Mike Ashley’s Sports Direct has launched a searing attack on Debenhams top executives, accusing them of a “sustained programme of falsehoods” in an increasingly acrimonious battle for control of the struggling department store chain.
In a remarkable public statement, Sports Direct has called for trading in Debenhams shares to be suspended, for two board members to undergo lie detector tests, and asked for industry regulators to investigate how the company is being run.
The remarks were issued on Sunday night, as the Debenhams board was locked in emergency discussions, weighing whether to proceed with plans to drop into administration within days or recommend refinancing proposals that would cede control to Mr Ashley.
Sports Direct already owns 29 per cent of Debenhams and Mr Ashley has been battling to be installed as its chief executive, as part of efforts to counter rival refinancing plans that would make the shares worthless.
The talks between the parties have been overshadowed by a bitter dispute over comments made in a key meeting between the two companies.
Sports Direct said Mr Ashley and two members of his team attended a meeting with Terry Duddy and David Adams from the Debenhams board, “where it is considered misrepresentations were made to induce Sports Direct into signing a non-disclosure agreement locking them out of any ability to trade in the bonds or equity of Debenhams for a period of time”.
Sports Direct said Mr Ashley and his colleagues had undertaken lie detector tests to prove their recollections of the meeting were accurate and that Mr Ashley had scored highly. The company called on Mr Duddy and Mr Adams to take similar tests.
A representative for Debenhams and its board members declined to comment, saying only that they intended to maintain a “dignified silence” in response to the allegations.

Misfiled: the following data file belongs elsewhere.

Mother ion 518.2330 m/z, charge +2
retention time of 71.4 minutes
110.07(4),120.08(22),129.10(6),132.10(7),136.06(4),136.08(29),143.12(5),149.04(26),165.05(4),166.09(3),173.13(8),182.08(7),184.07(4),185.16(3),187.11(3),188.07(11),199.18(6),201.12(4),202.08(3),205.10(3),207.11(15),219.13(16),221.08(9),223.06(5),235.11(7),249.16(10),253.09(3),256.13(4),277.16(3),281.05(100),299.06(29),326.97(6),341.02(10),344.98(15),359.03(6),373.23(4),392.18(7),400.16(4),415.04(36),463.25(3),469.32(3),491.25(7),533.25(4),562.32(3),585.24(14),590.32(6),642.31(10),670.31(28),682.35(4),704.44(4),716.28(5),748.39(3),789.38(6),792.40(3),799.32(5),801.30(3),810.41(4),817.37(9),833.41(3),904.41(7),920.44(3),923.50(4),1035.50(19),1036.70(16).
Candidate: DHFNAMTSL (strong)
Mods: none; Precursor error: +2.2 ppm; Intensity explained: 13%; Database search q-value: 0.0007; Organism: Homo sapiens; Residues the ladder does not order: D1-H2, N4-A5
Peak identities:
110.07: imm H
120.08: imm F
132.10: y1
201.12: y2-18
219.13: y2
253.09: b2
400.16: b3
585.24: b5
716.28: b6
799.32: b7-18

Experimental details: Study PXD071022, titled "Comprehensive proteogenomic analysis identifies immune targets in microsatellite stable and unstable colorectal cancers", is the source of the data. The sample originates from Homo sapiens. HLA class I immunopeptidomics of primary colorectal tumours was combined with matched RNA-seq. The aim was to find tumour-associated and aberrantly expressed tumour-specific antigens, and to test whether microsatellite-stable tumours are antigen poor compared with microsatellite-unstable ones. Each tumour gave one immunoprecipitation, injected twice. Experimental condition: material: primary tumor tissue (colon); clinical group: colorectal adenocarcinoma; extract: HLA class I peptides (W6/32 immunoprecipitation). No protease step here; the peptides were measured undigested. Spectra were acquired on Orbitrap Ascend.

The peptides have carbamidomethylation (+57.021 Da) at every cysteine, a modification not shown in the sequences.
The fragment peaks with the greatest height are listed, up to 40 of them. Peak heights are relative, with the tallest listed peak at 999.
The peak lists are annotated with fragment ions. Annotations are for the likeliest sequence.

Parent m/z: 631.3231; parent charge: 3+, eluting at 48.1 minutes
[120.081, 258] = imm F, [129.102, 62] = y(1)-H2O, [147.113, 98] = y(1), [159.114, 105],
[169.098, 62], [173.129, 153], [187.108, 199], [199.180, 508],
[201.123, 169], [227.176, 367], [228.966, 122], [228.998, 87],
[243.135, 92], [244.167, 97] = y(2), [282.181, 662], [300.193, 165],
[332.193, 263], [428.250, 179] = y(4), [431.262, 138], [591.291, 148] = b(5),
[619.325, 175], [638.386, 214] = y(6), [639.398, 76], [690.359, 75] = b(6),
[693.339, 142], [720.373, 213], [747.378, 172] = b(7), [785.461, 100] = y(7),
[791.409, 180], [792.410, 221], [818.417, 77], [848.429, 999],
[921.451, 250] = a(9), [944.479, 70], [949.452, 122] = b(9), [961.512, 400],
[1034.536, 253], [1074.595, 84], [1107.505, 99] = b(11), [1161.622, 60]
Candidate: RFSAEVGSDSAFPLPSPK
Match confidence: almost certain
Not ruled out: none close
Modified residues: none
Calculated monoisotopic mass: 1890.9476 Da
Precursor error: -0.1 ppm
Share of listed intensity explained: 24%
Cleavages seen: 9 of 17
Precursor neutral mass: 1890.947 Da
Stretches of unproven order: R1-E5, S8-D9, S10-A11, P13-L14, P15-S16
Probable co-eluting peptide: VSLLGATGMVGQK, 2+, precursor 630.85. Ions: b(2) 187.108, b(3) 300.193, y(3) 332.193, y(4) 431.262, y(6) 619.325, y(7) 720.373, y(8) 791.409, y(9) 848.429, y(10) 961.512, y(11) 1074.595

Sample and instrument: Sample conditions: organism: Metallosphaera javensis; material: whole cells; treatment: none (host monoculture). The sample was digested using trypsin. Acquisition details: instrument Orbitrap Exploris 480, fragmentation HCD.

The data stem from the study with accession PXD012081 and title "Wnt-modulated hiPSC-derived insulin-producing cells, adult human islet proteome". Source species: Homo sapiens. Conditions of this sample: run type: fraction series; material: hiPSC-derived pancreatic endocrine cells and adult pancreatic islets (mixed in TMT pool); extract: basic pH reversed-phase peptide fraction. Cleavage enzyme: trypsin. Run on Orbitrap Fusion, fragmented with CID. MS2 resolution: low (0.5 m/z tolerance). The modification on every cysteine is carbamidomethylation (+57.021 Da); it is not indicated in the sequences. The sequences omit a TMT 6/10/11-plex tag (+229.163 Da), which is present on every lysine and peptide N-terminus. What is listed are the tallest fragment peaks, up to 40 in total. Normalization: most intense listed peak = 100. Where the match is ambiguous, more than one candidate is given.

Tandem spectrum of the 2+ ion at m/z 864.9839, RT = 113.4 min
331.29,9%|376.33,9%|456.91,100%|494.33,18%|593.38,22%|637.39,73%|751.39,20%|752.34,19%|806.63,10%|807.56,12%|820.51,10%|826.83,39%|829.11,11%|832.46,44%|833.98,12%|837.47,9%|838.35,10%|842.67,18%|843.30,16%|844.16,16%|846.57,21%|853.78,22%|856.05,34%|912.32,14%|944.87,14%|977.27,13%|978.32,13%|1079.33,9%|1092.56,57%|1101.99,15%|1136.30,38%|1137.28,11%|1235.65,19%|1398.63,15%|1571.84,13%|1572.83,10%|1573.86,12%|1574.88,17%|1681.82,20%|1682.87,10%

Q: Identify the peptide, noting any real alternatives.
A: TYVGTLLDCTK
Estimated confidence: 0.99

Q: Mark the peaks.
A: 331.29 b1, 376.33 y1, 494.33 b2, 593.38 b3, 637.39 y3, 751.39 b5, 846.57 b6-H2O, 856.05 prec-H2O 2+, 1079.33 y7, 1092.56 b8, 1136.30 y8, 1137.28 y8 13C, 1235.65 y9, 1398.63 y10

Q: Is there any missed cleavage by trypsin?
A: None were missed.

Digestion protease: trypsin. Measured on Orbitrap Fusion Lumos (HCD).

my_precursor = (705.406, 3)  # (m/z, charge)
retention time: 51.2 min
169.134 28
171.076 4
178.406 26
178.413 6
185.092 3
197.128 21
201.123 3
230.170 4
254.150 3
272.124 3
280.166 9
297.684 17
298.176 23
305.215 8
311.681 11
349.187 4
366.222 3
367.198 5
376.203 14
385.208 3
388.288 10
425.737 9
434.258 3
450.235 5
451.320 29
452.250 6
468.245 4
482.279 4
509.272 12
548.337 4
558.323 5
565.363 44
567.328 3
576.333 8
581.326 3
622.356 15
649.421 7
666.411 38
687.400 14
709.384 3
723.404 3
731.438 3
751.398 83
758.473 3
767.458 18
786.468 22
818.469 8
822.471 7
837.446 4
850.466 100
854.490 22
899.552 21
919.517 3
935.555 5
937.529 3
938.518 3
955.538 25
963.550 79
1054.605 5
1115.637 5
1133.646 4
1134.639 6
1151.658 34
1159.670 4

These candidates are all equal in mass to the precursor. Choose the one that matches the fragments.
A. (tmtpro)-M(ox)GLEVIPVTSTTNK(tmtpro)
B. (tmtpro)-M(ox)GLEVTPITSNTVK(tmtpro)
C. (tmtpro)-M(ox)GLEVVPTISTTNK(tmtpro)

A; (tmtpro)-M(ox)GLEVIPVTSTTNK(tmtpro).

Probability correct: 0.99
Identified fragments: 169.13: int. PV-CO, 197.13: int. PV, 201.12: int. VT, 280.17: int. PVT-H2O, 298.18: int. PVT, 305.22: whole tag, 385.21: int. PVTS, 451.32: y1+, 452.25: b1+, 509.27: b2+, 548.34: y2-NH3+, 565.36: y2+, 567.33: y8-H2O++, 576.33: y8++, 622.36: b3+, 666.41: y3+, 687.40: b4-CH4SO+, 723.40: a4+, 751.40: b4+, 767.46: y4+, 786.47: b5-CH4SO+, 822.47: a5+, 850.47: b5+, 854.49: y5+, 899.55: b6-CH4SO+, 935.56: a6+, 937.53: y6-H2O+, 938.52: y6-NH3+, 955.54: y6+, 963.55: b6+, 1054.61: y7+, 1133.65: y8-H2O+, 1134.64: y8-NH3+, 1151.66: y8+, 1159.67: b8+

Debenhams had been expected on Monday to announce its response to a Sports Direct offer to underwrite a £150m rights issue that would dramatically reduce the struggling retailer’s debt. Sports Direct has made the offer conditional on Mr Ashley’s becoming chief executive of Debenhams.
The discussions were already fraught because of a “yawning trust gap” between Debenhams and Mr Ashley, according to a person close to the discussions.
The person said the Debenhams board is concerned that Mr Ashley could simply renege on the £150m promise if he gained full control of the company.
The rights issue would need the agreement of the group’s creditors, with whom Debenhams has agreed a separate refinancing plan entailing a pre-pack administration of the company that would raise £100m in emergency funds and press ahead with plans to close up to 50 stores.
The creditors, which include both European institutions and US-based hedge funds such as Silverpoint Capital, have set a deadline of Monday April 8 for Mr Ashley to come up with alternative refinancing proposals or launch a takeover.
Mr Ashley has been resistant to launching a full takeover bid, which would trigger change of control clauses for Debenhams’ bank and bond debt. That could require him to refinance more than £500m of borrowing, equivalent to a doubling of Sports Direct’s existing net debt.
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